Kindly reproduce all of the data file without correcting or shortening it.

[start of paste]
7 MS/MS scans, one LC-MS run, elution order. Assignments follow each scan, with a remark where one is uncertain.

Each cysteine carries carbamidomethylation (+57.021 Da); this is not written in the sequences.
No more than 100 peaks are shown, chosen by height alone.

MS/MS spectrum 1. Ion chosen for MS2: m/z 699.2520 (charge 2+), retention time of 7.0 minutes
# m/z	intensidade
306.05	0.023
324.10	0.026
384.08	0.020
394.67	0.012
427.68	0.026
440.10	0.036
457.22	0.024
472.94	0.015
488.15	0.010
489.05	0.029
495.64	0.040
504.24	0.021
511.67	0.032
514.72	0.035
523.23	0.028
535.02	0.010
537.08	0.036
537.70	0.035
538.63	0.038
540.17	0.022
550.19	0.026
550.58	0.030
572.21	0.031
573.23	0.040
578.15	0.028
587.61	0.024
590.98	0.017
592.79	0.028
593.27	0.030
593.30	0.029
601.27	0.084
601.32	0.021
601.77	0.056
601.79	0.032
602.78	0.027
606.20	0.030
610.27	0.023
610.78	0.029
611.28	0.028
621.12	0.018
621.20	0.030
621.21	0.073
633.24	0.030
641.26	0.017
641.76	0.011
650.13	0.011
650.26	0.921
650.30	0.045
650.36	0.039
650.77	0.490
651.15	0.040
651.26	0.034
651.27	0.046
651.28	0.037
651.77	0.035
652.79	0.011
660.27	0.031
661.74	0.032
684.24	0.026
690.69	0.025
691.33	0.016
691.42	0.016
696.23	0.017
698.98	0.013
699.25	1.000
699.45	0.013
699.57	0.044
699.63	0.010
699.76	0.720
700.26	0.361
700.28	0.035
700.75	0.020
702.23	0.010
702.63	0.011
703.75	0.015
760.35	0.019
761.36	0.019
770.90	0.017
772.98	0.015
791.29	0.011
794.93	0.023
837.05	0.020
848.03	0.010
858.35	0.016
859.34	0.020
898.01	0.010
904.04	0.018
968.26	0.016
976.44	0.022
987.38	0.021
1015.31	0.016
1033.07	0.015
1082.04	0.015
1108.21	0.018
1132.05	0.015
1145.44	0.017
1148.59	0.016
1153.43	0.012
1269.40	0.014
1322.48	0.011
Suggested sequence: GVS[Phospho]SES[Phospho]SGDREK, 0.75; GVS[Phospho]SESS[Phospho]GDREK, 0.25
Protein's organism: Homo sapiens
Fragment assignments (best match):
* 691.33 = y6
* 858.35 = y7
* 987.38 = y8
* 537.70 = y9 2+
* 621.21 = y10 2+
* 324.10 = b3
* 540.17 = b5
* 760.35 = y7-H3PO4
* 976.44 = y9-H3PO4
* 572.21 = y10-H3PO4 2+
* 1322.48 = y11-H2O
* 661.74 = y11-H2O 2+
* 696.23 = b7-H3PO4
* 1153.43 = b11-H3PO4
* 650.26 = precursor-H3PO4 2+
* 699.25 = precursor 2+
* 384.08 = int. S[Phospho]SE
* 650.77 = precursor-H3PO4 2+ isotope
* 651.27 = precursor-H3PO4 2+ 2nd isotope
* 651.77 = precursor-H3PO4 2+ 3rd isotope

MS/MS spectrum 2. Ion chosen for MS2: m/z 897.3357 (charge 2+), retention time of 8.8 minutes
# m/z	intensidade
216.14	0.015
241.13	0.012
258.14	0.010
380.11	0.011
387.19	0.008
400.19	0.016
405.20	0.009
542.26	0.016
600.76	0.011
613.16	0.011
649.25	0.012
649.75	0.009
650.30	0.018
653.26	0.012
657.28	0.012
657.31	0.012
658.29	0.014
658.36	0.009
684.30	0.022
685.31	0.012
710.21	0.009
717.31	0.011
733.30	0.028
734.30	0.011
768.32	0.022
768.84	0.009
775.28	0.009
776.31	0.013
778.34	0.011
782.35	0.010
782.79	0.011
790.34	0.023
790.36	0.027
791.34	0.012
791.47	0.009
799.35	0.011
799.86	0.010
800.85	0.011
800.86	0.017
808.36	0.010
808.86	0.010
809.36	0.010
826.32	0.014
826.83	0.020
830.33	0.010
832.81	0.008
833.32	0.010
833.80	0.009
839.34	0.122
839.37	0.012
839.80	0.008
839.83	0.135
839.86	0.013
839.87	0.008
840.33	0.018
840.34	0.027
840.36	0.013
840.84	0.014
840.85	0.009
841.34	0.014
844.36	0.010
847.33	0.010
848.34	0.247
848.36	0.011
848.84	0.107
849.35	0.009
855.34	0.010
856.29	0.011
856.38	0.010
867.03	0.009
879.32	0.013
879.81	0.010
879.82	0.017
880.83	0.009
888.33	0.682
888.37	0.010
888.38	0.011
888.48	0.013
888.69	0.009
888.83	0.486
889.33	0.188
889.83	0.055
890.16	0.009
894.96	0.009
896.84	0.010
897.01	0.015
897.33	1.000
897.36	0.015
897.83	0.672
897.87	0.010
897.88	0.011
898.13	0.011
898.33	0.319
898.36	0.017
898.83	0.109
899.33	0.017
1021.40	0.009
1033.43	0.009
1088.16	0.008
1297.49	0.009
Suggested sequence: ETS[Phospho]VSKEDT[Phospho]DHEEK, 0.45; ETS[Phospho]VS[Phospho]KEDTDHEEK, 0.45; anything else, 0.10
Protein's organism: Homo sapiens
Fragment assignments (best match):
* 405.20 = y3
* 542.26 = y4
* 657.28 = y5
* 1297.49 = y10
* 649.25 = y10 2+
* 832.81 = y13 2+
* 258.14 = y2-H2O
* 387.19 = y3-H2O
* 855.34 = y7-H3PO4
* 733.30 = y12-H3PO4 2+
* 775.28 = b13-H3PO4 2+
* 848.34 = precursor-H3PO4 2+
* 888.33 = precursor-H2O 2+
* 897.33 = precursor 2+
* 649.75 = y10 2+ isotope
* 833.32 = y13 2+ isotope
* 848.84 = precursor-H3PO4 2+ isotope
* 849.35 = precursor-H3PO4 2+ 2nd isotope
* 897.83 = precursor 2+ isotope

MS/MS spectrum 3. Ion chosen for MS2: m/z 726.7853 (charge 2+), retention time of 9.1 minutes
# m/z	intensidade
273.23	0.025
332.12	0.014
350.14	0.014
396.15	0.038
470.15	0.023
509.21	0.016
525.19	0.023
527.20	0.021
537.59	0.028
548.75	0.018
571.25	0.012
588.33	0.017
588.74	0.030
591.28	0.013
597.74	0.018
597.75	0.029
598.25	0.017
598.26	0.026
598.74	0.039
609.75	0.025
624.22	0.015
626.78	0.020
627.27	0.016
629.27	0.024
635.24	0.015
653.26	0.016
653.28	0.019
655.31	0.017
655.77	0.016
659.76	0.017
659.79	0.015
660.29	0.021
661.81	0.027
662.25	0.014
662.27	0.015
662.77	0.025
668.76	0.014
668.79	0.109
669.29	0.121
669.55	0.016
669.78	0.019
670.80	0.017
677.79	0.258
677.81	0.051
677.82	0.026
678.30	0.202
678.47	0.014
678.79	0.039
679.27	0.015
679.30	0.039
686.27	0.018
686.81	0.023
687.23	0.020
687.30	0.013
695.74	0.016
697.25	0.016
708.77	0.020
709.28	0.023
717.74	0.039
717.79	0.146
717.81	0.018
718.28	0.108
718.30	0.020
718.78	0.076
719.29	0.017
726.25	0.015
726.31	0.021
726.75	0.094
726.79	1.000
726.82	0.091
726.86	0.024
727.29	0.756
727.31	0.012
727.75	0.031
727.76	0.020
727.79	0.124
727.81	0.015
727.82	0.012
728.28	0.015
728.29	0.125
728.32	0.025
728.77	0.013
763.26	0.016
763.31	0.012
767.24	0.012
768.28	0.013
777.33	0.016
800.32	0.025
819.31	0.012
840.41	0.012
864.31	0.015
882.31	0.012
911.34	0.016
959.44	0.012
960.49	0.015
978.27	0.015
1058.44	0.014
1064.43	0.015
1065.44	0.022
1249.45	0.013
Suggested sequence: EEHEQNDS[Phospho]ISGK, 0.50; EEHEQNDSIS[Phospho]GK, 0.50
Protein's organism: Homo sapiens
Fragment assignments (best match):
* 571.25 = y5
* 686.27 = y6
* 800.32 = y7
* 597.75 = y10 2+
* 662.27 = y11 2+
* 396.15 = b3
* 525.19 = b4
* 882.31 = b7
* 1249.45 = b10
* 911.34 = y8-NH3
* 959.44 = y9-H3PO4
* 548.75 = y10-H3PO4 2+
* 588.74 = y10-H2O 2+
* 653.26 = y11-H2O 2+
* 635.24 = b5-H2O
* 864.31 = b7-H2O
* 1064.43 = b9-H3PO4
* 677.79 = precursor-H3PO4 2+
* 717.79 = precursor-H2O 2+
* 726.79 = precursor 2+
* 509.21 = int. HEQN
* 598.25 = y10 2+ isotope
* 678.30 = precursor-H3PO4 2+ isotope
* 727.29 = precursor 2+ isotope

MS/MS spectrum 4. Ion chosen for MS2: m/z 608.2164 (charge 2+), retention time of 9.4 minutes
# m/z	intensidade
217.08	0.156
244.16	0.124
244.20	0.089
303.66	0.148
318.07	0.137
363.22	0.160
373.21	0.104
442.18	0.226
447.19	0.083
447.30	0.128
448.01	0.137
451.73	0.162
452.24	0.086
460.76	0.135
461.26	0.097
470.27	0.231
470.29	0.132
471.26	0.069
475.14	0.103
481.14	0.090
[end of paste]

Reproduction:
7 MS/MS scans, one LC-MS run, elution order. Assignments follow each scan, with a remark where one is uncertain.

Each cysteine carries carbamidomethylation (+57.021 Da); this is not written in the sequences.
No more than 100 peaks are shown, chosen by height alone.

MS/MS spectrum 1. Ion chosen for MS2: m/z 699.2520 (charge 2+), retention time of 7.0 minutes
# m/z	intensidade
306.05	0.023
324.10	0.026
384.08	0.020
394.67	0.012
427.68	0.026
440.10	0.036
457.22	0.024
472.94	0.015
488.15	0.010
489.05	0.029
495.64	0.040
504.24	0.021
511.67	0.032
514.72	0.035
523.23	0.028
535.02	0.010
537.08	0.036
537.70	0.035
538.63	0.038
540.17	0.022
550.19	0.026
550.58	0.030
572.21	0.031
573.23	0.040
578.15	0.028
587.61	0.024
590.98	0.017
592.79	0.028
593.27	0.030
593.30	0.029
601.27	0.084
601.32	0.021
601.77	0.056
601.79	0.032
602.78	0.027
606.20	0.030
610.27	0.023
610.78	0.029
611.28	0.028
621.12	0.018
621.20	0.030
621.21	0.073
633.24	0.030
641.26	0.017
641.76	0.011
650.13	0.011
650.26	0.921
650.30	0.045
650.36	0.039
650.77	0.490
651.15	0.040
651.26	0.034
651.27	0.046
651.28	0.037
651.77	0.035
652.79	0.011
660.27	0.031
661.74	0.032
684.24	0.026
690.69	0.025
691.33	0.016
691.42	0.016
696.23	0.017
698.98	0.013
699.25	1.000
699.45	0.013
699.57	0.044
699.63	0.010
699.76	0.720
700.26	0.361
700.28	0.035
700.75	0.020
702.23	0.010
702.63	0.011
703.75	0.015
760.35	0.019
761.36	0.019
770.90	0.017
772.98	0.015
791.29	0.011
794.93	0.023
837.05	0.020
848.03	0.010
858.35	0.016
859.34	0.020
898.01	0.010
904.04	0.018
968.26	0.016
976.44	0.022
987.38	0.021
1015.31	0.016
1033.07	0.015
1082.04	0.015
1108.21	0.018
1132.05	0.015
1145.44	0.017
1148.59	0.016
1153.43	0.012
1269.40	0.014
1322.48	0.011
Suggested sequence: GVS[Phospho]SES[Phospho]SGDREK, 0.75; GVS[Phospho]SESS[Phospho]GDREK, 0.25
Protein's organism: Homo sapiens
Fragment assignments (best match):
* 691.33 = y6
* 858.35 = y7
* 987.38 = y8
* 537.70 = y9 2+
* 621.21 = y10 2+
* 324.10 = b3
* 540.17 = b5
* 760.35 = y7-H3PO4
* 976.44 = y9-H3PO4
* 572.21 = y10-H3PO4 2+
* 1322.48 = y11-H2O
* 661.74 = y11-H2O 2+
* 696.23 = b7-H3PO4
* 1153.43 = b11-H3PO4
* 650.26 = precursor-H3PO4 2+
* 699.25 = precursor 2+
* 384.08 = int. S[Phospho]SE
* 650.77 = precursor-H3PO4 2+ isotope
* 651.27 = precursor-H3PO4 2+ 2nd isotope
* 651.77 = precursor-H3PO4 2+ 3rd isotope

MS/MS spectrum 2. Ion chosen for MS2: m/z 897.3357 (charge 2+), retention time of 8.8 minutes
# m/z	intensidade
216.14	0.015
241.13	0.012
258.14	0.010
380.11	0.011
387.19	0.008
400.19	0.016
405.20	0.009
542.26	0.016
600.76	0.011
613.16	0.011
649.25	0.012
649.75	0.009
650.30	0.018
653.26	0.012
657.28	0.012
657.31	0.012
658.29	0.014
658.36	0.009
684.30	0.022
685.31	0.012
710.21	0.009
717.31	0.011
733.30	0.028
734.30	0.011
768.32	0.022
768.84	0.009
775.28	0.009
776.31	0.013
778.34	0.011
782.35	0.010
782.79	0.011
790.34	0.023
790.36	0.027
791.34	0.012
791.47	0.009
799.35	0.011
799.86	0.010
800.85	0.011
800.86	0.017
808.36	0.010
808.86	0.010
809.36	0.010
826.32	0.014
826.83	0.020
830.33	0.010
832.81	0.008
833.32	0.010
833.80	0.009
839.34	0.122
839.37	0.012
839.80	0.008
839.83	0.135
839.86	0.013
839.87	0.008
840.33	0.018
840.34	0.027
840.36	0.013
840.84	0.014
840.85	0.009
841.34	0.014
844.36	0.010
847.33	0.010
848.34	0.247
848.36	0.011
848.84	0.107
849.35	0.009
855.34	0.010
856.29	0.011
856.38	0.010
867.03	0.009
879.32	0.013
879.81	0.010
879.82	0.017
880.83	0.009
888.33	0.682
888.37	0.010
888.38	0.011
888.48	0.013
888.69	0.009
888.83	0.486
889.33	0.188
889.83	0.055
890.16	0.009
894.96	0.009
896.84	0.010
897.01	0.015
897.33	1.000
897.36	0.015
897.83	0.672
897.87	0.010
897.88	0.011
898.13	0.011
898.33	0.319
898.36	0.017
898.83	0.109
899.33	0.017
1021.40	0.009
1033.43	0.009
1088.16	0.008
1297.49	0.009
Suggested sequence: ETS[Phospho]VSKEDT[Phospho]DHEEK, 0.45; ETS[Phospho]VS[Phospho]KEDTDHEEK, 0.45; anything else, 0.10
Protein's organism: Homo sapiens
Fragment assignments (best match):
* 405.20 = y3
* 542.26 = y4
* 657.28 = y5
* 1297.49 = y10
* 649.25 = y10 2+
* 832.81 = y13 2+
* 258.14 = y2-H2O
* 387.19 = y3-H2O
* 855.34 = y7-H3PO4
* 733.30 = y12-H3PO4 2+
* 775.28 = b13-H3PO4 2+
* 848.34 = precursor-H3PO4 2+
* 888.33 = precursor-H2O 2+
* 897.33 = precursor 2+
* 649.75 = y10 2+ isotope
* 833.32 = y13 2+ isotope
* 848.84 = precursor-H3PO4 2+ isotope
* 849.35 = precursor-H3PO4 2+ 2nd isotope
* 897.83 = precursor 2+ isotope

MS/MS spectrum 3. Ion chosen for MS2: m/z 726.7853 (charge 2+), retention time of 9.1 minutes
# m/z	intensidade
273.23	0.025
332.12	0.014
350.14	0.014
396.15	0.038
470.15	0.023
509.21	0.016
525.19	0.023
527.20	0.021
537.59	0.028
548.75	0.018
571.25	0.012
588.33	0.017
588.74	0.030
591.28	0.013
597.74	0.018
597.75	0.029
598.25	0.017
598.26	0.026
598.74	0.039
609.75	0.025
624.22	0.015
626.78	0.020
627.27	0.016
629.27	0.024
635.24	0.015
653.26	0.016
653.28	0.019
655.31	0.017
655.77	0.016
659.76	0.017
659.79	0.015
660.29	0.021
661.81	0.027
662.25	0.014
662.27	0.015
662.77	0.025
668.76	0.014
668.79	0.109
669.29	0.121
669.55	0.016
669.78	0.019
670.80	0.017
677.79	0.258
677.81	0.051
677.82	0.026
678.30	0.202
678.47	0.014
678.79	0.039
679.27	0.015
679.30	0.039
686.27	0.018
686.81	0.023
687.23	0.020
687.30	0.013
695.74	0.016
697.25	0.016
708.77	0.020
709.28	0.023
717.74	0.039
717.79	0.146
717.81	0.018
718.28	0.108
718.30	0.020
718.78	0.076
719.29	0.017
726.25	0.015
726.31	0.021
726.75	0.094
726.79	1.000
726.82	0.091
726.86	0.024
727.29	0.756
727.31	0.012
727.75	0.031
727.76	0.020
727.79	0.124
727.81	0.015
727.82	0.012
728.28	0.015
728.29	0.125
728.32	0.025
728.77	0.013
763.26	0.016
763.31	0.012
767.24	0.012
768.28	0.013
777.33	0.016
800.32	0.025
819.31	0.012
840.41	0.012
864.31	0.015
882.31	0.012
911.34	0.016
959.44	0.012
960.49	0.015
978.27	0.015
1058.44	0.014
1064.43	0.015
1065.44	0.022
1249.45	0.013
Suggested sequence: EEHEQNDS[Phospho]ISGK, 0.50; EEHEQNDSIS[Phospho]GK, 0.50
Protein's organism: Homo sapiens
Fragment assignments (best match):
* 571.25 = y5
* 686.27 = y6
* 800.32 = y7
* 597.75 = y10 2+
* 662.27 = y11 2+
* 396.15 = b3
* 525.19 = b4
* 882.31 = b7
* 1249.45 = b10
* 911.34 = y8-NH3
* 959.44 = y9-H3PO4
* 548.75 = y10-H3PO4 2+
* 588.74 = y10-H2O 2+
* 653.26 = y11-H2O 2+
* 635.24 = b5-H2O
* 864.31 = b7-H2O
* 1064.43 = b9-H3PO4
* 677.79 = precursor-H3PO4 2+
* 717.79 = precursor-H2O 2+
* 726.79 = precursor 2+
* 509.21 = int. HEQN
* 598.25 = y10 2+ isotope
* 678.30 = precursor-H3PO4 2+ isotope
* 727.29 = precursor 2+ isotope

MS/MS spectrum 4. Ion chosen for MS2: m/z 608.2164 (charge 2+), retention time of 9.4 minutes
# m/z	intensidade
217.08	0.156
244.16	0.124
244.20	0.089
303.66	0.148
318.07	0.137
363.22	0.160
373.21	0.104
442.18	0.226
447.19	0.083
447.30	0.128
448.01	0.137
451.73	0.162
452.24	0.086
460.76	0.135
461.26	0.097
470.27	0.231
470.29	0.132
471.26	0.069
475.14	0.103
481.14	0.090